It isn't always practical or affordable to hire a deconstruction crew for small home renovation projects, especially if you're on a budget. Fortunately, there are many things you can do on your own to keep your do-it-yourself (DIY) project on the green track.
One way to reduce waste is to find ways to work around something rather than tearing it out. For example, if you have an old tile floor or backsplash that you want to replace, you may be able to just tile over it. This not only saves costly trips to the landfill, it will also save your back. Tile is very heavy and requires a lot of elbow grease to remove. You might have a popcorn ceiling that you loathe, so it's good to know that instead of taking the labor-intensive crowbar approach, you can install thin sheets of drywall over it to create a nice, smooth surface.
There are some safety issues that are also important to consider when determining how to approach a home renovation project. If you live in a house built before 1978, there's a good chance you have lead paint on your walls. If you're not sure, you can buy home tests from local hardware stores. If you do find lead paint, your best bet is to cover it up with wallpaper or a fresh coat of new paint. If you decide you do have to take the wall down, you should consult a professional.
Another way to keep your construction waste out of landfills is to donate materials. Habitat for Humanity accepts items like lumber, old appliances, large pieces of drywall and leftover paint. Salvage yards are popular shopping destinations for home rehabbers, and they'll gladly accept items such as doors and windows, especially if they come from older houses.
You can also list your discarded materials on Craigslist or Freecycle. As they say, one man's trash is another man's treasure, and that pile of bricks sitting in your yard may be perfect for someone's garden. Also, many modern artists and crafters are using reclaimed materials in their work. So if you're lucky, you may just end up with a wallet made out of roof shingles.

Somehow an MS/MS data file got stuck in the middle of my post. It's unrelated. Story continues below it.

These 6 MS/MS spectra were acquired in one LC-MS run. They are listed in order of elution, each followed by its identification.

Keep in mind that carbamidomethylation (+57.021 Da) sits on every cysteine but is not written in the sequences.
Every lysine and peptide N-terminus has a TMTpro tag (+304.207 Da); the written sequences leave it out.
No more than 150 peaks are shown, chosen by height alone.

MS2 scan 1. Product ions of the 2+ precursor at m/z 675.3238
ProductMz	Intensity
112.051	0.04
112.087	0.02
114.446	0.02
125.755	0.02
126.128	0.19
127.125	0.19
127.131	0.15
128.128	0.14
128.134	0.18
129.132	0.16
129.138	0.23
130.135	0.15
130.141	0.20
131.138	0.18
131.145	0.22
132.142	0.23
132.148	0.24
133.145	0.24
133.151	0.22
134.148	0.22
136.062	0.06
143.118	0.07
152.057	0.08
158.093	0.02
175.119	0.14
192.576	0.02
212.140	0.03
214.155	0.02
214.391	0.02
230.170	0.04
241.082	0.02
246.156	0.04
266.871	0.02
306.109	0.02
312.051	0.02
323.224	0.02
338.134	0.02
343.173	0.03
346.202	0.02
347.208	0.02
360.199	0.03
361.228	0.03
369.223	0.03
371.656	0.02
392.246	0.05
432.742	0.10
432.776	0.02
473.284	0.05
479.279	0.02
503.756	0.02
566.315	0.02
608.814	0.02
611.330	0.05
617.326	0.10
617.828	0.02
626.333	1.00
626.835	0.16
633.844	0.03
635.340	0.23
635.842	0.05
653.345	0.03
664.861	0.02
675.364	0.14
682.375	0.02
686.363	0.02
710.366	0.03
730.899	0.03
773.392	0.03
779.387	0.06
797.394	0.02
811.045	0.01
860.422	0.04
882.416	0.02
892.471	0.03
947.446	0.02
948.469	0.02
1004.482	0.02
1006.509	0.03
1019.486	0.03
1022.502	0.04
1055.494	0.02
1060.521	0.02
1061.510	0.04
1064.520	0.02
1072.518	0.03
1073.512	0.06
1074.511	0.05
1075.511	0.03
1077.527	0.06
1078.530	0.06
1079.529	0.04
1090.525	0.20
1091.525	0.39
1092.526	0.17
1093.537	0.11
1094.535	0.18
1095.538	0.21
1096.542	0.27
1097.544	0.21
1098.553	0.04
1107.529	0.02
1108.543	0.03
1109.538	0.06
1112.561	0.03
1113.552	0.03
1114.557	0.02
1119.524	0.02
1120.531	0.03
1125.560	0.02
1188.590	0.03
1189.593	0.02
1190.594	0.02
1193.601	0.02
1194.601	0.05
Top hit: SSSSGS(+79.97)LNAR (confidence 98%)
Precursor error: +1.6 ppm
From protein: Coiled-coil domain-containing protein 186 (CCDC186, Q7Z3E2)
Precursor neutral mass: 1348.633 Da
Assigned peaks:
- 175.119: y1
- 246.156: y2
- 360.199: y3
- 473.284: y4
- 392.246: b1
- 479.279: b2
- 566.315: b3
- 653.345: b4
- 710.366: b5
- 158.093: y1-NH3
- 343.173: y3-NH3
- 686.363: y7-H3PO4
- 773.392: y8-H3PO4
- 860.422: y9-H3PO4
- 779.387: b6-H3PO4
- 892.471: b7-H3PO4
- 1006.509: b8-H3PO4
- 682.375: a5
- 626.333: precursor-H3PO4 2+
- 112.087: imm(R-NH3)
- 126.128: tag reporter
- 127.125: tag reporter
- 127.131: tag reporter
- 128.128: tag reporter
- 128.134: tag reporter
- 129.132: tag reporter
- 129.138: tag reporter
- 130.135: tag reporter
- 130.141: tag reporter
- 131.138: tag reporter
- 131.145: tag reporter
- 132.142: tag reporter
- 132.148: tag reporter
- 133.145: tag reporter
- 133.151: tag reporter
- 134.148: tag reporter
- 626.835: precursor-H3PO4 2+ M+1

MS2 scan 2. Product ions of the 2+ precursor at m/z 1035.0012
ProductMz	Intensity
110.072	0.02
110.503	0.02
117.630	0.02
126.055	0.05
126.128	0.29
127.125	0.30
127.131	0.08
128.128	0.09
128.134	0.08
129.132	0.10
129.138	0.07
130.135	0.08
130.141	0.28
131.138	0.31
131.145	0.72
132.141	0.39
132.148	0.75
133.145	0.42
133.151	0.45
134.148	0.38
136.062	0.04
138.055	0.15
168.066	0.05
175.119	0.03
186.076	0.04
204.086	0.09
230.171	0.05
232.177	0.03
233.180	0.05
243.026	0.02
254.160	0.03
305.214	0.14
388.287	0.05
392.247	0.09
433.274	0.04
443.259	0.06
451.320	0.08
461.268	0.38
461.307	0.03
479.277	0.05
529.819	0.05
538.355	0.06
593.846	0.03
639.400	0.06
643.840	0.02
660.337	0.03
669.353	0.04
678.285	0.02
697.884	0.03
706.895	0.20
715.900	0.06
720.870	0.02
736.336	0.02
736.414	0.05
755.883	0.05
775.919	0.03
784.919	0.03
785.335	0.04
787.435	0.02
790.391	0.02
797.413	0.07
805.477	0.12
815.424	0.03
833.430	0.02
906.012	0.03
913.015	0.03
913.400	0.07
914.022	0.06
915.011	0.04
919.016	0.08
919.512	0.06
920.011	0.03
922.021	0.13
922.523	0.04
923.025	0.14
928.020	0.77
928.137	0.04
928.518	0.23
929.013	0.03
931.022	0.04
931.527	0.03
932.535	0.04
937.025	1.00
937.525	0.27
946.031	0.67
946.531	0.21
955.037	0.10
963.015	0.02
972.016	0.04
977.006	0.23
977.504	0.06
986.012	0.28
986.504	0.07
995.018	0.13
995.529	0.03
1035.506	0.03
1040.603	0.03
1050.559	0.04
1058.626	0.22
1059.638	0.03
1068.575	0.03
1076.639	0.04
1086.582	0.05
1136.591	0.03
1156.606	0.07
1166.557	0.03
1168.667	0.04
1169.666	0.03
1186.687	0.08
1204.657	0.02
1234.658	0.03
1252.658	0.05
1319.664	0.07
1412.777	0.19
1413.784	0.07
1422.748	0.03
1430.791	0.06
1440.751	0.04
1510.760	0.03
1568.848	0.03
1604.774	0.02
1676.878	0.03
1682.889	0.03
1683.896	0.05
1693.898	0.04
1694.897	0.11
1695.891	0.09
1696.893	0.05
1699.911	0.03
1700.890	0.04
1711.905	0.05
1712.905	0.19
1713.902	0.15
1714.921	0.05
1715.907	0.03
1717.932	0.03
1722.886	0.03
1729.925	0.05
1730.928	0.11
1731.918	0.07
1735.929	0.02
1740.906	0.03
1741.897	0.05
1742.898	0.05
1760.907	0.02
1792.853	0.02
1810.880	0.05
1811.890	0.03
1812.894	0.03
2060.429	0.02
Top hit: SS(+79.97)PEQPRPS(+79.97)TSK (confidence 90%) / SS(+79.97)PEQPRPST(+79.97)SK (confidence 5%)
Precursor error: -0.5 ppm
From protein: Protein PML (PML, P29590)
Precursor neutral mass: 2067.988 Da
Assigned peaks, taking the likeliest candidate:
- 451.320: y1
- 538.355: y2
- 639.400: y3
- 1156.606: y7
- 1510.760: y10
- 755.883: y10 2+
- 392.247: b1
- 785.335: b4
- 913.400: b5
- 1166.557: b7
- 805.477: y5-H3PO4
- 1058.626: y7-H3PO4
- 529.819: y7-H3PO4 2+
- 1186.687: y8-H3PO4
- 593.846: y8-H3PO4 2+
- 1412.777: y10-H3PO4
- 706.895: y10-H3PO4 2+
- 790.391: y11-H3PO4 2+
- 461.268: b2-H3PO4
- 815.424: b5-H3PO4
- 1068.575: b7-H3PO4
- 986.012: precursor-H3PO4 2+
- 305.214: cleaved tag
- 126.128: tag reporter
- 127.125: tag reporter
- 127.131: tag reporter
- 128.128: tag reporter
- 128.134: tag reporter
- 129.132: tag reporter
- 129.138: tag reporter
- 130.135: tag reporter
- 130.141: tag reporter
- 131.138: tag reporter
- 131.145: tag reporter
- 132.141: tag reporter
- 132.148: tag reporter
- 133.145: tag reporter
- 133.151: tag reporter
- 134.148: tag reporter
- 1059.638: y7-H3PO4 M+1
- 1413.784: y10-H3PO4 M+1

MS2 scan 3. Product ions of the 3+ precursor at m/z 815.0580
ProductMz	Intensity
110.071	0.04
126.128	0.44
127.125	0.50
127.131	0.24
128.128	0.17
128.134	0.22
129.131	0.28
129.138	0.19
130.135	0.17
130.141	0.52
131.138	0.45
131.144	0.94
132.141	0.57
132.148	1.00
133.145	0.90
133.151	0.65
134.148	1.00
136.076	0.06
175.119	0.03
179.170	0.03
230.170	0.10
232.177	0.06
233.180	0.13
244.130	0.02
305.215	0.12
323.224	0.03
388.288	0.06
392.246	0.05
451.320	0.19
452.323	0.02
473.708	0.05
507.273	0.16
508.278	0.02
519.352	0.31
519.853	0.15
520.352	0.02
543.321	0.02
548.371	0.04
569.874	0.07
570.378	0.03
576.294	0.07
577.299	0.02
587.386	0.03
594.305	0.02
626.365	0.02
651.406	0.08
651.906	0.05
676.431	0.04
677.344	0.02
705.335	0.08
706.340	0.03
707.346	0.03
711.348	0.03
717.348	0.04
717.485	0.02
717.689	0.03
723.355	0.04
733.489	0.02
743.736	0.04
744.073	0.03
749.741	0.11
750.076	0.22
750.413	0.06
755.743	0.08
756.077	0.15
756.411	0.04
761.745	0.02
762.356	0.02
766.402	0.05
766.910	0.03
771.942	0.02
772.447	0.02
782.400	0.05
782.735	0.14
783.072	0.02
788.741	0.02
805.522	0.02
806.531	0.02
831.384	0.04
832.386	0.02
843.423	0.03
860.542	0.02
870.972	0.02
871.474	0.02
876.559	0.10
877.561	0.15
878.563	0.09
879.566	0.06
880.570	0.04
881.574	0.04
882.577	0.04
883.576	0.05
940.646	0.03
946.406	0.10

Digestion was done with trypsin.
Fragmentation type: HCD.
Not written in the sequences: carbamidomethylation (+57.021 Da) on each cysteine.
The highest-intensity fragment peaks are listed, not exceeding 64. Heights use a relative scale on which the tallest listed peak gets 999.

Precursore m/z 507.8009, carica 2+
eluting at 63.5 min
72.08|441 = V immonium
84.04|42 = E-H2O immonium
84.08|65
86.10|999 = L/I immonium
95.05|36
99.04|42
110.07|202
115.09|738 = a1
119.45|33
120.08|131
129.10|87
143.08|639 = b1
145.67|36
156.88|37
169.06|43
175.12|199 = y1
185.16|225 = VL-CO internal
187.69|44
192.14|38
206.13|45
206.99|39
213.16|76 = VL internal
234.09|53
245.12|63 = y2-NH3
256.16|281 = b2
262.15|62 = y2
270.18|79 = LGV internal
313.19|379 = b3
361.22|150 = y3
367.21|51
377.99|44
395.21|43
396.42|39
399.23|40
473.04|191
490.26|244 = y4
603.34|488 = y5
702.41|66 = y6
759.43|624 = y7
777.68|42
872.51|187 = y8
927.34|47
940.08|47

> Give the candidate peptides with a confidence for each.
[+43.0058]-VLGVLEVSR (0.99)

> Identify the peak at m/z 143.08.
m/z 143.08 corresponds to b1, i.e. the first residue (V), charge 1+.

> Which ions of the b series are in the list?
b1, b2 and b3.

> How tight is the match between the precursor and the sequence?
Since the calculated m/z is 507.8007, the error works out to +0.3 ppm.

- Binsacca, Rich. "Efficient Design and Building Practices Can Effectively Reduce Your Waste Stream and Boost Your Bottom Line." Eco Home. October 6, 2008. http://www.ecohomemagazine.com/reuse/efficient-design-and-building-practices-can-effectively-reduce-your-waste-stream-and-boost-your-bottom-line.aspx
- "Construction Waste." Greenbuilder.com - A sourcebook for green and sustainable building. http://www.greenbuilder.com/sourcebook/constructionwaste.html
- "Construction Waste Management." Socalgas.com. http://www.socalgas.com/construction/builders/Builders%20Resource%20Guide/Construction%20Waste%20Management.htm Davidson, Alex. "Green Demolition." Forbes Magazine. June 30, 2008. http://www.forbes.com/forbes/2008/0630/074.html
- "Demolition and Deconstruction Services - There's an Art to Green Salvage!" V's Demolition Inc. - company website. http://www.vsdemolition.com/
- "Federal Green Construction Guide for Specifiers." Whole Building Design Guide. May 25, 2007. http://www.wbdg.org/design/greenspec_msl.php?s=017419
- "Green Building: Management of Residential Construction Waste for The Single Family Home Building Contractor." Connecticut Department of Environmental Protection. http://www.ct.gov/dEP/cwp/view.asp?A=2714&Q=324908
- "Green Demolition." BuffaloReuse.com - company website. http://www.buffaloreuse.org/Services/Deconstruction
- Hudgins, Matt. "Constructive Destruction: Demolition Goes Green." National Real Estate Investor. October, 8, 2008. http://nreionline.com/brokernews/greenbuildingnews/news/constructive_destruction_demolition_green_1008/
- "Lead In Paint, Dust and Soil." United States Environmental Protection Agency. http://www.epa.gov/lead/pubs/leadinfo.htm#buy
- "Minimize Construction Waste." Today's Green Construction.com. October 11, 2008. http://www.todaysgreenconstruction.com/2008/10/minimize-construction-waste.html
- Napier, Tom. "Construction Waste Management." Whole Building Design Guide. July 21, 2008. http://www.wbdg.org/resources/cwmgmt.php